Now's the Time to Consider Sun-blocking Blinds to Keep Your Home Cool This Summer
Posted May 15 2012 3:40pm
Given how crazy the climate's gotten, we may be in for a very long, hot summer. In the heat of the moment, your first thought might be to crank up your air conditioner to stay cool. But that's an expensive proposition that will use a lot of energy and wreak havoc on your electricity bill. Before you get to that point, why not take a look at your windows, especially those that let in the most sunshine, and consider ways to shade them and keep the sun and heat out?
First things first. Weatherize. If you didn't do this in the winter to keep cold air out, definitely do it now to keep hot air out and your nicely cooled air in. You can find a variety of weatherization kits in our online Amazon store or at your local hardware store.
Second, plant trees. Trees planted strategically on the sunniest sides of your home can significantly reduce the amount of solar light getting through your windows. Plus, they add value to your landscape.
Next, cover up. Chances are, your windows are only single panes of glass, maybe doubles (triple-paned glass is the most efficient, but it's not commonly found in most houses and apartments). That means that there's not much of a barrier between the inside and the outside of your house. Curtains or shades add an extra layer of insulation and increase the energy efficiency of each window covered. The thicker the curtains, the more energy you'll save, especially if you mount the curtains as close to the window as possible. Otherwise, hot air will end up escaping around the curtains and into your room - and vice versa with cold air.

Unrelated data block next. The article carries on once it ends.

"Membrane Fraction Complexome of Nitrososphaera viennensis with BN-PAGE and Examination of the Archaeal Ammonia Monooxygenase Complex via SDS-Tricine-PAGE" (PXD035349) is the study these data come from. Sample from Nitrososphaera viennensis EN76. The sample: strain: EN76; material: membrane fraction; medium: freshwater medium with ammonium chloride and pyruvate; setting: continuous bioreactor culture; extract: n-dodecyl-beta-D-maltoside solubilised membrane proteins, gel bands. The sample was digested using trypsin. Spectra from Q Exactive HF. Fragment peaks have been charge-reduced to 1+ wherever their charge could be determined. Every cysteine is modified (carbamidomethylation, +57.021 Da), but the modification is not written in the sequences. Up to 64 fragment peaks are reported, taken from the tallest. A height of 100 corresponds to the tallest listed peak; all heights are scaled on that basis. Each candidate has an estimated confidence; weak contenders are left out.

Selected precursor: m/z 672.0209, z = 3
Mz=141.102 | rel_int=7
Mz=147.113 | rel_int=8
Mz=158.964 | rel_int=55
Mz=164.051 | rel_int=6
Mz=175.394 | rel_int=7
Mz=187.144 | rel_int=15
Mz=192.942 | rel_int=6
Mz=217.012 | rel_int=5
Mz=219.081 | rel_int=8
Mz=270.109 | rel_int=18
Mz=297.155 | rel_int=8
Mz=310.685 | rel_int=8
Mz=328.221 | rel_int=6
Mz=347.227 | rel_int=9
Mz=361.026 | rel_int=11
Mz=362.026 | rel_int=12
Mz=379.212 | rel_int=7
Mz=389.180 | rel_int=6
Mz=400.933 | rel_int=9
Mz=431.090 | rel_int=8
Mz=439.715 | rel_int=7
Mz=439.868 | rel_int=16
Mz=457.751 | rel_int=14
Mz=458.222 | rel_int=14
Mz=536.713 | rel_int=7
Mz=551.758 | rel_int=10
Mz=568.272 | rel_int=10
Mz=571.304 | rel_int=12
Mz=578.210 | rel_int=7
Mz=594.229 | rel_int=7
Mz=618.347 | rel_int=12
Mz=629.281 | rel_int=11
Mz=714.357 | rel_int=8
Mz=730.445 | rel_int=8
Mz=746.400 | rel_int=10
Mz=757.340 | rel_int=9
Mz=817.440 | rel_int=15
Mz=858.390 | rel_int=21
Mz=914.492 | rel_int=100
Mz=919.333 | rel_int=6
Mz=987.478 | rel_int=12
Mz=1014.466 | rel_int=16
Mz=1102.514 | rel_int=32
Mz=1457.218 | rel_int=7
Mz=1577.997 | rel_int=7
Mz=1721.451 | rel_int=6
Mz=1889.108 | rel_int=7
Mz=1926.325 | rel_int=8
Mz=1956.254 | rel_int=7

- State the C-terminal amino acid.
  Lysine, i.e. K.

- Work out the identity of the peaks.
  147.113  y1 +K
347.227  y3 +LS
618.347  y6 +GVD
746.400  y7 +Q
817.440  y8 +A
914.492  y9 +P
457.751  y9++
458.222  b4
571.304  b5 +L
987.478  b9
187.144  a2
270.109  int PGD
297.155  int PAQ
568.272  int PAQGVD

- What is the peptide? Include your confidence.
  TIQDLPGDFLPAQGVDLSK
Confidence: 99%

For energy-efficient shades, skip single louvered panels, whether made of aluminum or vinyl. Instead, aim for shades constructed in a cellular or honeycomb pattern. Here's a picture of the double-honeycomb shades I have on most of my windows. Triple combed shades are the most efficient available , but they weren't on the market 25 years ago when I bought my shades.)
Honeycomb shades work by creating an insulating pocket of air in each cell that separates the window air space from the room air space. When not in use, the blinds fold up into a thin band at the top of my window. When down, they provide an effective barrier to the outside air, but still let enough light in that the room can be bright if I use them during the day. You can see more honeycomb options at Levolor and many other online retailers.
Roller shades, made from heavy-duty fabric, can also reduce window energy loss. To get the most out of the shade, mount them on a track that runs inside the window frame. When the shade is down, very little energy will seep into or out that window.
You can also cover your windows with insulated window quilts, like the ones I have on my french doors (right). The quilts affix to the window frame with velcro; they're extremely effective at blocking outside air. The downside is that they let absolutely no light through so you won't want to leave them up during the day. I actually made my own for my previous home, and they worked quite well. If you want to make your own, you can find instructions here .
Shade windows from outside. The most sunlight comes through south and west facing windows, so these should be your priorities for exterior awnings or overhangs. A wide variety are available, including those that can retract in winter to let the sun in.
Install storm windows. Storm windows add another layer of glass to your permanent windows. Ideally, your storm windows would attach so that you can still open the window and let air in when you want. I have storm windows on the glass of my front door. In the spring and fall, when the air is pleasant and cool, I lower the storm window so this fresh air can come through the screen and into my home.
Replace old inefficient windows. According to the Environmental Protection Agency, Energy-STAR certified windows lower household energy bills from 7 - 15 percent. Federal tax credits to defray the cost of new windows have expired; check with your state and county to determine if you can take advantage of local tax credits to help cover your purchase.